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# Module

for
ComplexFunctionsandLinearMappings

Chapter2ComplexFunctions
Overview
TheChapter1developedabasictheoryofcomplexnumbers.Forthenextfewchaptersweturnour
attention
tofunctionsofcomplexnumbers.Theyaredefinedinasimilarwaytofunctionsofrealnumbersthatyou
studied
incalculustheonlydifferenceisthattheyinvolvecomplexnumbersratherthanrealnumbers.Thischapter
focuses
primarilyonverybasicfunctions,theirrepresentations,andpropertiesassociatedwithfunctionssuchas
limitsand
continuity.Youwilllearnsomeinterestingapplicationsaswellassomenewideas.
2.1FunctionsandLinearMappings
Acomplexvaluedfunction

ofthecomplexvariable isarulethatassignstoeachcomplexnumber

.

## andcall theimageof under

Asimpleexampleofacomplexvaluedfunctionisgivenbytheformula
the
domainof

,andthesetofallimages

.Theset iscalled

iscalledtherangeof

.Whenthecontext

isobvious,weomitthephrase"complexvalued,"andsimplyrefertoacomplexfunction

Wecandefinethedomaintobeanysetthatmakessenseforagivenrule,sofor

,we

couldhavetheentirecomplexplaneforthedomain ,orwemightartificiallyrestrictthedomaintosome
set
suchas
always

.Determiningtherangeforafunctiondefinedbyaformulaisnot

easy,butwewillseeplentyofexampleslateron.Insomecontextsfunctionsarereferredtoasmappings
ortransformations.
domainofafunction,however,wemeanonlythesetofpointsonwhichthefunctionisdefined.This

distinction
isworthnoting,andcontextwillmakecleartheuseintended.
CartesianCoordinateForm
Justaszcanbeexpressedbyitsrealandimaginaryparts,
where

aretherealandimaginarypartsof ,respectively.Doingsogivesustherepresentation

Because

,wewrite

.
dependon

oftherealvariables

,theycanbeconsideredtoberealvaluedfunctions

thatis,
and

Combiningtheseideas,weoftenwriteacomplexfunction
(21)

,intheform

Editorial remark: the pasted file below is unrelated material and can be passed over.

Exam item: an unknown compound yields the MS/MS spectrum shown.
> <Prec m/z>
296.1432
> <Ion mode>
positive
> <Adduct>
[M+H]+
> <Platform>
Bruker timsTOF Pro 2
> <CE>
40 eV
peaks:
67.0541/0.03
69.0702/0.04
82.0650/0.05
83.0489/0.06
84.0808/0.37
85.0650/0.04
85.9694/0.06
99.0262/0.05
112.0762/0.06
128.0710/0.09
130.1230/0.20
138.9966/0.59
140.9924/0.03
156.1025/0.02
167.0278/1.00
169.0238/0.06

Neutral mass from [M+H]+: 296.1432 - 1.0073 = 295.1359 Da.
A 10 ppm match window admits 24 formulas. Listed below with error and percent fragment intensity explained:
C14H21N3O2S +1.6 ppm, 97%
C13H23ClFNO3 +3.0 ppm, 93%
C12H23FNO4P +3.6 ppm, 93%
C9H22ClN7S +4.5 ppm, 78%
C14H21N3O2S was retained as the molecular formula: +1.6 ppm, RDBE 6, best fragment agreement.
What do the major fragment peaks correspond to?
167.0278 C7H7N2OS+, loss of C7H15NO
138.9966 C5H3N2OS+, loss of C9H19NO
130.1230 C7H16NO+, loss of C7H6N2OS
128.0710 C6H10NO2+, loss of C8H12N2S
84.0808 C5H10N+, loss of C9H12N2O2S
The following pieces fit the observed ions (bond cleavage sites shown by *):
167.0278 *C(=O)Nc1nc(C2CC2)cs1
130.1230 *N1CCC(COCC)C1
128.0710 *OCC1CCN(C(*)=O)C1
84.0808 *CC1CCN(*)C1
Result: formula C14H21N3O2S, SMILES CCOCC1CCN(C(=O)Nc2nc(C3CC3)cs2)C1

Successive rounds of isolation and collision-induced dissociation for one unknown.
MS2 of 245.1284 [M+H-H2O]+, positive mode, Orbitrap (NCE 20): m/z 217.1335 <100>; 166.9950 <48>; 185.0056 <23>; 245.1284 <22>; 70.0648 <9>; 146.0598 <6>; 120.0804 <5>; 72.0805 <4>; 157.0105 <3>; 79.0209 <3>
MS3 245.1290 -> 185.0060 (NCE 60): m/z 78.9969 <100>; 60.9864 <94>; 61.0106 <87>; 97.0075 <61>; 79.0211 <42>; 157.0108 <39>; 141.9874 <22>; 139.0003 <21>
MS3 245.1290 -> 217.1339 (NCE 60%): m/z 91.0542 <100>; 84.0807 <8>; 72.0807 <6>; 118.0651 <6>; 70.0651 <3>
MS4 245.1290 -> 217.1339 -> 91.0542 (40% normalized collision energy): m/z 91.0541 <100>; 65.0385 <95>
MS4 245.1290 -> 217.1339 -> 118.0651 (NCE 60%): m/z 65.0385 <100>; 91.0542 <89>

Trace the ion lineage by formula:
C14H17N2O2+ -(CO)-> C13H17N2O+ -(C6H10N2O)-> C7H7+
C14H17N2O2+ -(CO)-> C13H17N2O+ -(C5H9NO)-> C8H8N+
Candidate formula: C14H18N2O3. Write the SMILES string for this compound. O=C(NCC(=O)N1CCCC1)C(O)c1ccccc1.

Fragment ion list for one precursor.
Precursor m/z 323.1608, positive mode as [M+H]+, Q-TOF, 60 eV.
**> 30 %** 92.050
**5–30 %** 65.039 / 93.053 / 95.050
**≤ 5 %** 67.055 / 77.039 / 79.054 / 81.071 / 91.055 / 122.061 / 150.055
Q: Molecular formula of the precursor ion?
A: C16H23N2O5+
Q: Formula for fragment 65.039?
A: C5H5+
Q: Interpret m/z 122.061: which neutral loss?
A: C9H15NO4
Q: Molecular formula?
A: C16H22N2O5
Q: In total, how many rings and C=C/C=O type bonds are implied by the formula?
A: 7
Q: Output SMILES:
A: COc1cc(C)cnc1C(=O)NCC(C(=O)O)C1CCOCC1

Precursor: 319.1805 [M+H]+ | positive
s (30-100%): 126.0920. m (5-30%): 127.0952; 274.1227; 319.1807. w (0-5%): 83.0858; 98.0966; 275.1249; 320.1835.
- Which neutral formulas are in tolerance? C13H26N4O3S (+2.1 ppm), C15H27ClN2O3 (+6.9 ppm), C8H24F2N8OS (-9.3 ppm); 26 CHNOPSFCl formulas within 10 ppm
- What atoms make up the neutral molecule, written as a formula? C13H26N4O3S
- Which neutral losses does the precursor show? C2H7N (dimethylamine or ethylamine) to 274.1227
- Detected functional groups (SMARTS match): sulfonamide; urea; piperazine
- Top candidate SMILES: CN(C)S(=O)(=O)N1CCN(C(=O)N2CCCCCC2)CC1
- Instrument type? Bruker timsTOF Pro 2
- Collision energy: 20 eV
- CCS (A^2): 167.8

Figure2.1illustratesthenotionofafunction(mapping)usingthesesymbols.

Figure2.1Themapping

Exploration.

Wenowgiveseveralexamplesthatillustratehowtoexpressacomplexfunction.

Example2.1.Write

intheCartesiancoordinateform

Solution.Usingthebinomialformula,weobtain

Wecanseethattherealpartis

andthattheimaginarypartis

ExploreSolution2.1.

Example2.2.Expressthefunction

intheCartesiancoordinateform

Solution.UsingtheelementarypropertiesofcomplexnumbersfromTheorem1.1inSection1.2,itfollows
that

Wecanseethattherealpartis

andthattheimaginarypartis

ExploreSolution2.2.

Examples2.1and2.2showhowtofind
Conversely,if

whenaruleforcomputing

aretworealvaluedfunctionsoftherealvariables

theydetermineacomplexvaluedfunction

isgiven.
,

andwecanusetheformulas

and

tofindaformulafor

involvingthevariables

Example2.3.Express

byaformulainvolvingthevariables

Solution.Herewehave

,andwecanusethesubstitutionsfromTheorem1.1inSection1.2,

and

Calculationrevealsthat

ExploreSolution2.3.

PolarCoordinateForm
Usingthe

,thatwasdevelopedinSection1.4,intheexpressionofacomplexfunction

maybeconvenient.Itgivesusthepolarcoordinaterepresentation
(22)
where

,
and

arerealfunctionsoftherealvariables

Remark.Foragivenfunction

,thefunctions

fromthosedefinedpreviouslyinEquation(21),i.e.

and

.
definedabovearedifferent
,because

Equation(21)involvesCartesiancoordinatesandequation(22)involvespolarcoordinates.

Example2.4.Express

inbothCartesiancoordinateformandpolarcoordinateform.

Solution.FortheCartesiancoordinateformuseEquation(21).Asimplecalculationgives

Wecanseethattherealpartis

andthattheimaginarypartis

ForthepolarcoordinateformuseEquation(21).Asimplecalculationyields

Wecanseethattherealpartis

andthattheimaginarypartis

ExploreSolution2.4.

Remark.Oncewehavedefined

and

wemustusedifferentsymbolsifwewanttoexpress
functions

and

forafunction

intheCartesianform,

inthepolarform.Asisclearhere,the

arequitedifferent,asare

and

.Ofcourse,

ifweareworkingonlytheCartesiancoordinatecontext,wecanuseanysymbolswechoose.
Likewise,ifweareworkingonlythePolarcoordinatecontext,wecanuseanysymbolswechoose.

Example2.5.Express

inbothCartesiancoordinateformandpolarcoordinateform.

Solution.FortheCartesianform,usetheBinomialexpansions,

and

andsubstitute

Then

Wecanseethattherealpartis

andthattheimaginarypartis
Forthepolarform,usethesubstitution

.
.

Then

Alternatively,fromSection1.4,wecanusetheidentity

toobtainthePolarcoordinateform.

Wecanseethattherealpartis

andthattheimaginarypartis

ExploreSolution2.5.

Wenowlookatthegeometricinterpretationofacomplexfunction.If isthedomainofrealvalued
functionsand

and

,thenthesystemofequations

and

describesatransformation(ormapping)from inthe

planeintothe

plane,alsocalledthe plane.

Therefore,weconsiderthefunction

## tobeatransformation(ormapping)fromtheset inthe planeontotherange inthe plane.This

If isasubsetofthedomain of